Rory gives us an honest review of the V&A’s recent show. Travel back in time and experience 1960’s pop culture.
Between 1966 – 1970, something absolutely crazy, radical and mind blowing for its time happened.
The British people demanded something else, an alternative, a different government and way of living, which is also bizarrely also taking place in today’s world. London – ‘The Swinging City’ (according to ‘Time Magazine’ in April 1966) was the centre of attention as artistic and social morals were being challenged.
Seven of these challenges, or ‘revolutions’, are presented in the V&A show which will develop as you walk through the space. There is something for everyone in this show, including fashion, moving image, graphic design, sound, curation, illustration and much more.
Before you even enter the space, you are presented with a pair of headphones, much like the ‘David Bowie is’ exhibition in 2013. The headphones blast a soundtrack into your ears as you move around. It feels quite chaotic. You may also feel the same about the curation of the exhibition as you move through the events that the show covers rather quickly. Visiting this exhibition twice, I found the overall exhibition experience much more pleasurable the second time round. Without using the headphones I had a little more space.
The most fascinating section for me was the space just before you enter through the doorways labelled either ‘Count Me In’ or ‘Out’ which consisted of a video installation with five projections, screening short clips. This installation was timed to take over the room every so often. The content was pertinent to the times we live in now, addressing black rights, ‘black power’, homophobia as well as the Mao & Chinese revolution.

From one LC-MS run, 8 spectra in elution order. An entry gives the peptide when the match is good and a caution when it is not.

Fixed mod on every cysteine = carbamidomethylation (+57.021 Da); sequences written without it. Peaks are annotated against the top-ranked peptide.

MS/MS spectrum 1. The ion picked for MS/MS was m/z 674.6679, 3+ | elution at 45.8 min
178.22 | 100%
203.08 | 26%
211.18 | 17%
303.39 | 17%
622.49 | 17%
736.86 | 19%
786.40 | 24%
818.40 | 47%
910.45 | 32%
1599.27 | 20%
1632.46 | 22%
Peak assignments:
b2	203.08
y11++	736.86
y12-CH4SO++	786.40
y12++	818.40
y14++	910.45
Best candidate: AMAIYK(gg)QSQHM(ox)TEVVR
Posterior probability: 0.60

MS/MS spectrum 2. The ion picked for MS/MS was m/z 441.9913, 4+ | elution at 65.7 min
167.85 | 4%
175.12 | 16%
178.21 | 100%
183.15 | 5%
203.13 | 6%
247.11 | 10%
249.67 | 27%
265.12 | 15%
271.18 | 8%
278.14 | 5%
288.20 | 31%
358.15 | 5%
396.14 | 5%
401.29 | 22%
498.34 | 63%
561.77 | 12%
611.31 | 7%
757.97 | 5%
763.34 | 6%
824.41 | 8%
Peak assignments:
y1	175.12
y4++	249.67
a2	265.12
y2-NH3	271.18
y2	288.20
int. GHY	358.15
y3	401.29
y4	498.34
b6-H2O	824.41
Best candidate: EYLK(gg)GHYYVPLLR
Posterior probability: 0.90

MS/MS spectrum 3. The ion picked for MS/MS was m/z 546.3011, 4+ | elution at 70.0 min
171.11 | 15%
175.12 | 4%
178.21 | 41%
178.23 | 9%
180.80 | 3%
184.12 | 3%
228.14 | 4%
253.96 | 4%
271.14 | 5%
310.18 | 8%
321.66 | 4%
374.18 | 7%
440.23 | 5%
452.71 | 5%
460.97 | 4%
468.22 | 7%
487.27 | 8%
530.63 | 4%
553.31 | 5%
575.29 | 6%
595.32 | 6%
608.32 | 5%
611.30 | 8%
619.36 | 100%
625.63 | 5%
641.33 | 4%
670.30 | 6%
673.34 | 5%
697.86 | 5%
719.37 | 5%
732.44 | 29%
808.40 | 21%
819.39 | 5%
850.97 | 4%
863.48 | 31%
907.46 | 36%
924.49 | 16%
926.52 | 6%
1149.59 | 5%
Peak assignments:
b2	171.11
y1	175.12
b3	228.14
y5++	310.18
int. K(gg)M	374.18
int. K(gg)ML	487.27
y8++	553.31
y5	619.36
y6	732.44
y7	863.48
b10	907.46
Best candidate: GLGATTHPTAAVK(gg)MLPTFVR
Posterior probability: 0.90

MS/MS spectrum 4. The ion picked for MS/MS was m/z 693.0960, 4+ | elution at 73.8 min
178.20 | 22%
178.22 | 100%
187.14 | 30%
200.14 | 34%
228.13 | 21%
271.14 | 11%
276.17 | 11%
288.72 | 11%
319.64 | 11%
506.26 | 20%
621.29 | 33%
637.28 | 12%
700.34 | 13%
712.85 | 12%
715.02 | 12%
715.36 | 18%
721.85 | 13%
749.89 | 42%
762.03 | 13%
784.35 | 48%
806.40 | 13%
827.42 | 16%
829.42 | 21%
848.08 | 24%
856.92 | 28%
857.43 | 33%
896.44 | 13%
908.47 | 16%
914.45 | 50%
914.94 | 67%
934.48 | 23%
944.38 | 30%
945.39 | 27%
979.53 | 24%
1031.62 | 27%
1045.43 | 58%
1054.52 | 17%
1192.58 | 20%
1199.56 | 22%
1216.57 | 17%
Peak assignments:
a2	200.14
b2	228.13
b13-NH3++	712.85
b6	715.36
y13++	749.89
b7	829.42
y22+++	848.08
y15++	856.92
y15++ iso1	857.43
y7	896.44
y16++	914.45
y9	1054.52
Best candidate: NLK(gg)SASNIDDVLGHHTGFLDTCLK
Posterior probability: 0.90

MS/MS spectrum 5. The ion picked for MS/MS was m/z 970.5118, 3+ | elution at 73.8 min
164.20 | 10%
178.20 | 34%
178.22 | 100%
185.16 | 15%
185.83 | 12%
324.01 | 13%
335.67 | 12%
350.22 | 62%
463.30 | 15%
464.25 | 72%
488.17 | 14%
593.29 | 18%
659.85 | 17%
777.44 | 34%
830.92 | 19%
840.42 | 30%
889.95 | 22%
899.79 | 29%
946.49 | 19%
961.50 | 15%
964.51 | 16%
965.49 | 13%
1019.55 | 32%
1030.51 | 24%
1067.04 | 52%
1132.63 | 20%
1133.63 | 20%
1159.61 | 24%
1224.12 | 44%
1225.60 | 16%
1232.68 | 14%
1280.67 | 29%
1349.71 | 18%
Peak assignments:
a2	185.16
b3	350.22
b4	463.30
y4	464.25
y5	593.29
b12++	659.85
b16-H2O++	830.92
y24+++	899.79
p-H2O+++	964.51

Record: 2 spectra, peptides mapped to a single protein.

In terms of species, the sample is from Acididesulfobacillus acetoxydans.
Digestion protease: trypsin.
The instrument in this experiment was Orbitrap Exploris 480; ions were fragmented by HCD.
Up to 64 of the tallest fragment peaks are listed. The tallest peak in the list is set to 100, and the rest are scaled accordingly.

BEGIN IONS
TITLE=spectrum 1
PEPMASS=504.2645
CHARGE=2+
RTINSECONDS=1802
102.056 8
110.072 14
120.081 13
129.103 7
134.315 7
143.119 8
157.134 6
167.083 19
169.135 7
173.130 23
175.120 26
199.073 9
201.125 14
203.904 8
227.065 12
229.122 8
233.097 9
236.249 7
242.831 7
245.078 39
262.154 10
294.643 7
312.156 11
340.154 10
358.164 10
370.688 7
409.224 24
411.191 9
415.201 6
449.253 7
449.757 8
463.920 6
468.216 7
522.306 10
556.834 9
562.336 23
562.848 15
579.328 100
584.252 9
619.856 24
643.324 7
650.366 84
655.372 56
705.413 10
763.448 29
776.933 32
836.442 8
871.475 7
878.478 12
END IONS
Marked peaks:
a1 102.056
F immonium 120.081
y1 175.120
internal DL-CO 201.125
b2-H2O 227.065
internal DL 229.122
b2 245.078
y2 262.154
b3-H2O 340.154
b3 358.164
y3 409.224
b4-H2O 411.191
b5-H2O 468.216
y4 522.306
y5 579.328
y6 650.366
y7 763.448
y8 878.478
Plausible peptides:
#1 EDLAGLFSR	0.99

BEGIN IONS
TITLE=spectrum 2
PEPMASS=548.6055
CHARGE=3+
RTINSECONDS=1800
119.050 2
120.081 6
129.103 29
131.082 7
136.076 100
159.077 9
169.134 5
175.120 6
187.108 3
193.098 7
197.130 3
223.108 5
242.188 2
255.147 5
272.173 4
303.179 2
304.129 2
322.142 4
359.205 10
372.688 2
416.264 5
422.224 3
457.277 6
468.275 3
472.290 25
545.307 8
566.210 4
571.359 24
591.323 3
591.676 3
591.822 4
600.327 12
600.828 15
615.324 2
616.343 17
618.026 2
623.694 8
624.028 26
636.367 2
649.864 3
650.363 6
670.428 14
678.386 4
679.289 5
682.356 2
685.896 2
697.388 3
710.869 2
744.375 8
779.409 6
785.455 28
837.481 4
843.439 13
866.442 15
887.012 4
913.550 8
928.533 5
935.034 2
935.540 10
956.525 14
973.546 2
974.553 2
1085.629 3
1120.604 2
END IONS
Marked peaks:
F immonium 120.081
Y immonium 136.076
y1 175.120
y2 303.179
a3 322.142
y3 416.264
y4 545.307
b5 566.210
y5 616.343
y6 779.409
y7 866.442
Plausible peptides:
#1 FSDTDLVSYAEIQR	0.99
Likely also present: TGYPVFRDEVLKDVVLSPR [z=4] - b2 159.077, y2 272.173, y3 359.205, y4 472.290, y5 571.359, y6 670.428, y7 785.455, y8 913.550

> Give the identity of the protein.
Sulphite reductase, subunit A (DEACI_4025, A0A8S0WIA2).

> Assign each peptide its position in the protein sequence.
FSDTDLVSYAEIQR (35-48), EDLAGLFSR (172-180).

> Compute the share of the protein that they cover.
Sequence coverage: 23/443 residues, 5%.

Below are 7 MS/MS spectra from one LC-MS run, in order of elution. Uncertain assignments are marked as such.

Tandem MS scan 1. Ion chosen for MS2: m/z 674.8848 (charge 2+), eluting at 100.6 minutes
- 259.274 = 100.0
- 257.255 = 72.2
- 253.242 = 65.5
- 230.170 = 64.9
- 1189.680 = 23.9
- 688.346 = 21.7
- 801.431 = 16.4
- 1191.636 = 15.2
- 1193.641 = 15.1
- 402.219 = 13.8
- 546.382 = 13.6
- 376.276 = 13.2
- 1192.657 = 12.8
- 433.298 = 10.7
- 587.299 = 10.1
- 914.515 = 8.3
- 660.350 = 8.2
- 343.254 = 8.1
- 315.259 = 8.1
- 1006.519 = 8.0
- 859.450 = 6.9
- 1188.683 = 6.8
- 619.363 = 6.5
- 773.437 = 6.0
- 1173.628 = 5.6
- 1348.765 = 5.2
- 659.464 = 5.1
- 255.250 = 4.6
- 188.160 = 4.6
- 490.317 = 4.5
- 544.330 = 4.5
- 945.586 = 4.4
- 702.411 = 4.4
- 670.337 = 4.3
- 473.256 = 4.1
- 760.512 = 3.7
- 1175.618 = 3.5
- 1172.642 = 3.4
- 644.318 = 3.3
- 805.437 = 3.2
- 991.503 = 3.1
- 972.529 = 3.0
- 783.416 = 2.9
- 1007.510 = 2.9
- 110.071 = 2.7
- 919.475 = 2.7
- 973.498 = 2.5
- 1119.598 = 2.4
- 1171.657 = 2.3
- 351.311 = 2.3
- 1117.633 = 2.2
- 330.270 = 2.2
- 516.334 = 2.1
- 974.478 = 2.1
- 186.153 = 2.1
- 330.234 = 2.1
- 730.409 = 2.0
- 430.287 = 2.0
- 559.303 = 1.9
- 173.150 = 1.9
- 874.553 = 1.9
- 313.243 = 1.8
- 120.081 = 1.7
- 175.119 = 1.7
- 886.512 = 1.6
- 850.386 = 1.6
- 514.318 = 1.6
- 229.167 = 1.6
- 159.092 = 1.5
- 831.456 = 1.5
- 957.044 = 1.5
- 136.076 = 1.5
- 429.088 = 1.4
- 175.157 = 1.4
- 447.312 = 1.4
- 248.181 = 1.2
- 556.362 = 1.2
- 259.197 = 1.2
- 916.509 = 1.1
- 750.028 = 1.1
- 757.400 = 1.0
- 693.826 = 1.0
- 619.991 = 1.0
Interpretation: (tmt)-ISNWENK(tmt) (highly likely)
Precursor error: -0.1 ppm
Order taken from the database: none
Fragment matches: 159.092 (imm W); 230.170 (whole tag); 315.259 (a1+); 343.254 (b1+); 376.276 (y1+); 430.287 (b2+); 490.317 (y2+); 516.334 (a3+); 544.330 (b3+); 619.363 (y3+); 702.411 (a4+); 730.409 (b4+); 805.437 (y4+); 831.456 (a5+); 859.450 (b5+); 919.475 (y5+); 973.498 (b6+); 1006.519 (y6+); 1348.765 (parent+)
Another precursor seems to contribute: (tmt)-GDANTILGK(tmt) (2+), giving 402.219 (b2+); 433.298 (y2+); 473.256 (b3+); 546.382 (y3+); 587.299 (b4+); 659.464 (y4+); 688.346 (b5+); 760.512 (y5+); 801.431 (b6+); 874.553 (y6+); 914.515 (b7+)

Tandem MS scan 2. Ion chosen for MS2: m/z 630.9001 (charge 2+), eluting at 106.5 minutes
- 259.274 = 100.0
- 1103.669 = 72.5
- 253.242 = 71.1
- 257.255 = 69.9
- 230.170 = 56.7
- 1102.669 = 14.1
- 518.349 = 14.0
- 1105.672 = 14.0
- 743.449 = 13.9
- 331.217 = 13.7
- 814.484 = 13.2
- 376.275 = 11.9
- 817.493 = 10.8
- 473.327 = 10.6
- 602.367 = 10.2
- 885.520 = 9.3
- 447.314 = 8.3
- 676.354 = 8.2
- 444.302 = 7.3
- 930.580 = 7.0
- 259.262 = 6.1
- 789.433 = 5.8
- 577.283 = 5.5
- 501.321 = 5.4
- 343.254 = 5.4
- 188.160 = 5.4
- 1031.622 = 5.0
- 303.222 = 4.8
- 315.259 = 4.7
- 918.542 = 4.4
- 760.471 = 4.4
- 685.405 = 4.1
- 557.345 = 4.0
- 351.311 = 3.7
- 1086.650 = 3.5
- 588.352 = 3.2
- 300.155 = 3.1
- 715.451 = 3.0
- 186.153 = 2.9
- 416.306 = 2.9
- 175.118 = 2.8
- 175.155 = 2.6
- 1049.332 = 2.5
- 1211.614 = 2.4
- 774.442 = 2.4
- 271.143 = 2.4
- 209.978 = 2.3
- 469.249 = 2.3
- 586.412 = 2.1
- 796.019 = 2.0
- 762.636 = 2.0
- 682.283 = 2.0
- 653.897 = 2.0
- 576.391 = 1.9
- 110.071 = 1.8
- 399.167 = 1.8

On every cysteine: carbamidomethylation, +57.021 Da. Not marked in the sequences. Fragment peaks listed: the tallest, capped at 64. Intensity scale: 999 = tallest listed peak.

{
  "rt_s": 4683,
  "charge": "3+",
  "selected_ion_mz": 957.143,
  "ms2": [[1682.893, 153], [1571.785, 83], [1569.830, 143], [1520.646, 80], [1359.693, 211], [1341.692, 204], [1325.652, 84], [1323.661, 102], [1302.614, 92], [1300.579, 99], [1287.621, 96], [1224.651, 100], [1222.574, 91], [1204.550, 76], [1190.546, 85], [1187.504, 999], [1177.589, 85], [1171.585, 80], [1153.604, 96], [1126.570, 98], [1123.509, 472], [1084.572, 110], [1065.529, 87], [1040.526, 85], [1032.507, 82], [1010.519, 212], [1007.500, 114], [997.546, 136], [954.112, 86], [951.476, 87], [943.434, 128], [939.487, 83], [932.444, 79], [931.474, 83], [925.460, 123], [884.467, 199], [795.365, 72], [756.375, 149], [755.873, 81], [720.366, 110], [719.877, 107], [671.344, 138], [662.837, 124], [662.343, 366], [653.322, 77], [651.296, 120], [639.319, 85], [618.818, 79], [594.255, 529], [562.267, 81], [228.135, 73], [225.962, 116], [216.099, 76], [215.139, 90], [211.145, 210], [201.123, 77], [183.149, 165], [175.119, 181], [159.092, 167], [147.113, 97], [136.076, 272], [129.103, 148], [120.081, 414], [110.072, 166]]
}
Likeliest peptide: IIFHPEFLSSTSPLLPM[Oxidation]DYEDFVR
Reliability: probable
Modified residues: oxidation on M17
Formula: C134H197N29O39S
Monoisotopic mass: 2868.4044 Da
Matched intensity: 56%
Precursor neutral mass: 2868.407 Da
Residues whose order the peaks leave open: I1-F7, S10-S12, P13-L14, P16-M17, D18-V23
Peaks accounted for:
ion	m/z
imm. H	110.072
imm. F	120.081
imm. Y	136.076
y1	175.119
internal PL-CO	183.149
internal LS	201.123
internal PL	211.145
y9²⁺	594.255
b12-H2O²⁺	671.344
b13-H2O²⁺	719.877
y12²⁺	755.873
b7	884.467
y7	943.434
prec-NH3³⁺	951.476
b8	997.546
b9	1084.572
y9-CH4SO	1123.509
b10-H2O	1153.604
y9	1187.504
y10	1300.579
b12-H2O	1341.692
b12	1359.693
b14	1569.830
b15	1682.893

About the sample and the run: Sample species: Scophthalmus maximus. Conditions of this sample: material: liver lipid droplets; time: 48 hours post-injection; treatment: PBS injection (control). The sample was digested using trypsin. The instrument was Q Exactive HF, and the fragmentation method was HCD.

Don’t let your attention fade right at the end of the show. Before you exit down a corridor, just to the right of the exit door is a projection of ‘Where From There’, edited by filmmaker Emily Harris. This is an outstanding montage of archival clips showing British history and its key moments in such an inviting and engaging way.
The timing of this exhibition is really interesting for the V&A. 2016 was the 500th anniversary of Thomas More’s book ‘Utopia’, whereby the inhabitants of a fictional island reject things like personal gain and property. Instead, they find peace at being part of a community.
This exhibition shows how even in today’s world, we are still extremely influenced by the happenings of the 1960s. Culture definitely has the potential to have a lasting impact on our lives in many different ways. Some of the events of the period examined by the exhibition, we take for granted in our current society, influencing how we go about our lives today.
Perhaps forty years on from now, with all of the massive anti-establishment events which are springing up across our world, there may just be an exhibition about the ever changing world we currently find ourselves in today.
‘You Say You Want a Revolution: Records and Rebels 1966 – 1970’ was a paid for exhibition at the V&A